the great rebellion of 1857 -- 5/08/18

Today's selection -- from India: A History by John Keay. India rebelled against the British in 1857, a year stands out as one of the most important in the history of India. For more than 100 years prior to that point, the British conquest and rule of India had largely been through British companies. But with this crisis, the British government took overt control, and Queen Victoria became the "Empress of India." The ceremony in Delhi to recognize this was attended by 84,000, but not the queen herself. In fact, she never visited India. And though many reforms were put in place to prevent a recurrence, this new, more overt control would eventually fail as well, and India would become independent in 1947:

"Measured in terms of concessions the Great Rebellion was far from being a disaster for the insurgents. Obviously the British made sure that military vulnerability would never again be the undoing of the Raj. By 1863 the Indian component in the Bengal, Bombay and Madras armies had been reduced by about 40 per cent and the British component increased by nearly 50 per cent. This gave an Indian-British ratio of less than 3:1, which was henceforth considered the bare minimum; in 1857 it had been more like 9:1. ... Rapid expansion of the railway system and of the telegraph further precluded the danger of mutiny. The 250 kilometres of track laid by 1856 had become 6400 by 1870 and sixteen thousand by 1880. Moreover in 1869 the opening of the Suez Canal slashed journey times between Europe and India, while the 1870 completion of an overland telegraph link brought closer co-ordination of imperial policies and more supervision from London. ...

"In recognition of the fact that the mutineers had genuinely feared conversion to Christianity, missionary activity was curtailed and the public funding of mission schools reduced. Queen Victoria's proclamation of 1858 specifically disclaimed any 'desire to impose Our convictions on any of Our subjects' and ordered British officials to abstain from interfering with Indian beliefs and rituals 'on the pain of Our highest displeasure'. ...

The Delhi Durbar of 1877. The Viceroy of India is seated on the dais to the left.

"Existing treaties with India's five hundred princes were now to be 'scrupu­lously maintained' while the detested 'doctrine of lapse' did just that; it lapsed. With few exceptions, the princes had remained loyal during the rebellion; in British eyes such loyalty now commanded a higher premium than enlightened rule.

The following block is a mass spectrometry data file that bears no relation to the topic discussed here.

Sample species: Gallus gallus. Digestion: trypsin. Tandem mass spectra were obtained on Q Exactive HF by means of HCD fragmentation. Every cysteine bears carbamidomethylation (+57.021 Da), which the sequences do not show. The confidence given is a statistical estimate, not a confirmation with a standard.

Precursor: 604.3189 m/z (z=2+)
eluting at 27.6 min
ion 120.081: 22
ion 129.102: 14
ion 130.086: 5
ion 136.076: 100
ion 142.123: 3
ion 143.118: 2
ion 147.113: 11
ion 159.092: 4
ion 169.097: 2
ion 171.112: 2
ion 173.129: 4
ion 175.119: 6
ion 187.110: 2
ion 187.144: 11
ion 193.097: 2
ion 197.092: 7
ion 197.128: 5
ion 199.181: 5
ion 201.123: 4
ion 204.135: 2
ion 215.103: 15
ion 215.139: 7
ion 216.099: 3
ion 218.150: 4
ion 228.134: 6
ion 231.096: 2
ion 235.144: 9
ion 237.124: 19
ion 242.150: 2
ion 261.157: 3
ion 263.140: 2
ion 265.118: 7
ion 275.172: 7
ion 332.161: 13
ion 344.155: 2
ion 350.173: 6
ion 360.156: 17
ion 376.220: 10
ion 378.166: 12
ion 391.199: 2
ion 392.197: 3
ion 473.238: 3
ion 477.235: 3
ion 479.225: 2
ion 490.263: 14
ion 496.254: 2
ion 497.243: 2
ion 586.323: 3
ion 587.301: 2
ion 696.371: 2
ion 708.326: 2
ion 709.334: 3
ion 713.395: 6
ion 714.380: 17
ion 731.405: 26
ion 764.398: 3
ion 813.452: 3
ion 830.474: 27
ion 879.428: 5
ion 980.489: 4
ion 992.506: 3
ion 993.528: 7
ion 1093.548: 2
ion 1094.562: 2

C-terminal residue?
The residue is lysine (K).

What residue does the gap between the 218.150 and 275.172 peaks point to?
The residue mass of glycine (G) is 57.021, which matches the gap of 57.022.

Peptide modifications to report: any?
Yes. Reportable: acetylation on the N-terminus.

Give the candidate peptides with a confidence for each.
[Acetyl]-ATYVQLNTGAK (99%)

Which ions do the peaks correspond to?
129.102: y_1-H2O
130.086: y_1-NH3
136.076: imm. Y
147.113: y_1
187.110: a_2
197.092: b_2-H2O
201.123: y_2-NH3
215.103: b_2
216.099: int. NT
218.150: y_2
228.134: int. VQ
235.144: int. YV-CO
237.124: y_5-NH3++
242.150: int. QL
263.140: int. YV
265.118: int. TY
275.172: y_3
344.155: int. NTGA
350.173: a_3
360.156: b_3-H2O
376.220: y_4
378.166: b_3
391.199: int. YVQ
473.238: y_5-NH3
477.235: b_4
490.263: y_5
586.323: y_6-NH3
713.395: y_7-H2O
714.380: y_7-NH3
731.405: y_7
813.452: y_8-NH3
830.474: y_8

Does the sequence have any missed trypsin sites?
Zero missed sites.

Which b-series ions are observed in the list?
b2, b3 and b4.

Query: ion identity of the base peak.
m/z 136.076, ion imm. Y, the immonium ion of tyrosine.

"The status of the princes was further enhanced by a new constitutional relationship between Britain and India. The royal proclamation of 1858 announced a decision of the British Parliament that all rights previously enjoyed by the East India Company in India were being resumed by the British Crown. Victoria thereby became Queen of India as well as of the United Kingdom, and India's governor-general became her viceroy as well as the British government's chief executive in India. The fiction of Company rule thus finally ended. Long as irrelevant as the Mughal, the Company now shared his fate as a casualty of the Rebellion. Instead of pining away in Rangoon, it would linger on for a few more years in a London office 'unhonoured and unsung, but maybe not altogether unwept'.

"So India had a new sovereign; and just as in Britain the monarch's position was buttressed by a hierarchy of hereditary nobles and by the award of honours, so in India similar structures were created. The Star of India, a royal order of Indian knights, was introduced in 1861, and the first tour by a member of the British royal family took place in 1869. ... Only when this structuring was complete was the keystone installed. In 1876, on the advice of Disraeli, the Queen announced to the British Parlia­ment that, satisfied that her Indian subjects were 'happy under My rule and loyal to My throne', she deemed the moment appropriate for her to assume a new 'Royal Style and Titles'. The style, it was later revealed, was to be imperial and the titles, in English, 'Empress of India' and, for the benefit of her Indian subjects, the rather unfortunate 'Kaiser-i-Hind'.



John Keay


India: A History. Revised and Updated


HarperCollins Publishers


Copyright 2000, 2010 by John Keay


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